Why Everyone Should Observe Transgender Day Of Remembrance

Photo: Getty Images.
As a matter of sheer statistical odds, I should not be alive to write this piece. My name is Cecilia, and I am a 44-year-old transgender woman of color. I am also a survivor of rape and incarceration.

These elements have put me at severe risk of life-threatening diseases, mental health illnesses, and deadly assaults. I would call it a blessing, or perhaps the product of incredible luck, that I am alive today to write these words. Today I am a survivor, but tomorrow I may very well be the next trans women of color to suffer a fate unfurled by those who insist that we are not welcome to share their right to live, and to live freely.

This year, Amos Beede, Brandi Bledsoe, Crystal Edmonds, Dee Whigham, Deeniquia Dodds, Demarkis Stansberry, Erykah Tijerina, Goddess Diamond, Jasmine Sierra, Jazz Alford, Kayden Clarke, Kedarie/Kandicee Johnson, Keyonna Blakeney, Lexxi Sironen, M. Jones*, Maya Young, Mercedes Successful, Monica Loera, Noony Norwood, Quartney Davia Dawson-Yochum, Rae'Lynn Thomas, Reecey Walker, Shante Isaac, Skye Mockabee, T.T. Saffore, and Veronica Banks Cano were murdered.

Trans Day of Remembrance is a day for the community to mourn and celebrate these lives, which were cut short by violence. In observance, we have an opportunity to turn inward, and empower and cherish one another. It is also a moment to note the many allies that do support us, and to remember that we are resilient and not alone in our mourning.
Advertisement
Once Trans Day of Remembrance passes, we must determine how to turn outward and produce real change. Understanding the dynamics of violence in the transgender community will take much more than reading names once a year.

Living as a trans person is very difficult, both in the world and in this country. Social and systemic barriers make life extraordinarily tough, particularly for trans women of color, as we stand at greater risk of sexual assault and murder. As a Latina trans woman, it took me years with a whole community by my side to reach where I am today.

We must determine how to turn outward and produce real change.

Six years ago, I had just been released from prison — an ankle bracelet my only companion — and I was struggling to overcome my heroin addiction and potential deportation from the United States. I felt like I was in a world where I didn’t belong, that recognized me as less than a person. Eventually, I found a community of people with similar stories and experiences, willing to see me as more than the sum of my faults. Like roots nestled in the soil of my soul, my connection to them grew and gave my life purpose, nurturing me back to health. My community would come to include not only those who could directly relate to my life, but also those who were simply willing to listen, to empathize, and to show solidarity. It is through community, marked by open relationships and discourse, that we can work towards giving trans people the place in the world we deserve.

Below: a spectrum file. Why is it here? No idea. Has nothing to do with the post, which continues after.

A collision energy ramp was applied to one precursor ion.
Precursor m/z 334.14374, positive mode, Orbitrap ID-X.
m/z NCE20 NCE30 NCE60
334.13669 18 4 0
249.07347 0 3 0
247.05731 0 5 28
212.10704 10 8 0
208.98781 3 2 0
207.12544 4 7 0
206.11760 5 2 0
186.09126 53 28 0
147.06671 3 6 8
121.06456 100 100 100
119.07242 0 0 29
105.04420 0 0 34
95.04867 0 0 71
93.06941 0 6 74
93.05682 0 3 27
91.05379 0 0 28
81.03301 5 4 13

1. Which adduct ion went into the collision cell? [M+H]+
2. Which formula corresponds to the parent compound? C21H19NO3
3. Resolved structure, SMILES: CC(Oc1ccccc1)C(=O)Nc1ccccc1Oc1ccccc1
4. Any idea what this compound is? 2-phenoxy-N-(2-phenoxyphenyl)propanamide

I could use terms like "patriarchy" and "bigotry" in this piece, and pretend that I am not a Latina translating from Spanish to English. But I don't want to have a political debate; I simply wish for other people to step outside of their bubble so that they, too, can understand our lives, and understand our anxiety and anger over the murders of innocent trans people each year. Only with empathy and a recognition of our shared humanity can we work together to save the lives of trans people.

Although some states have passed progressive laws to protect transgender people, we continue to face significant risks of familial alienation, housing and employment discrimination, disparities in health care, police harassment, poor conditions in detention centers, substance abuse, HIV, and poverty. Collectively, these challenges create a cycle that is very hard to break, resembling an institutional machine designed to break us down.

On November 20, we will mourn, but let us also commit to the resistance of hate and fear, to the celebration of life, and the pursuit of justice. Being trans, or a woman, or a person of color, should not determine the course your life takes. Today, we are here, but our future hinges largely on whether or not people are willing to listen to stories like mine.

If you are a trans person thinking about suicide or experiencing a crisis, please call the Trans Lifeline at 1-877-565-8860 for confidential support from other trans individuals.
Advertisement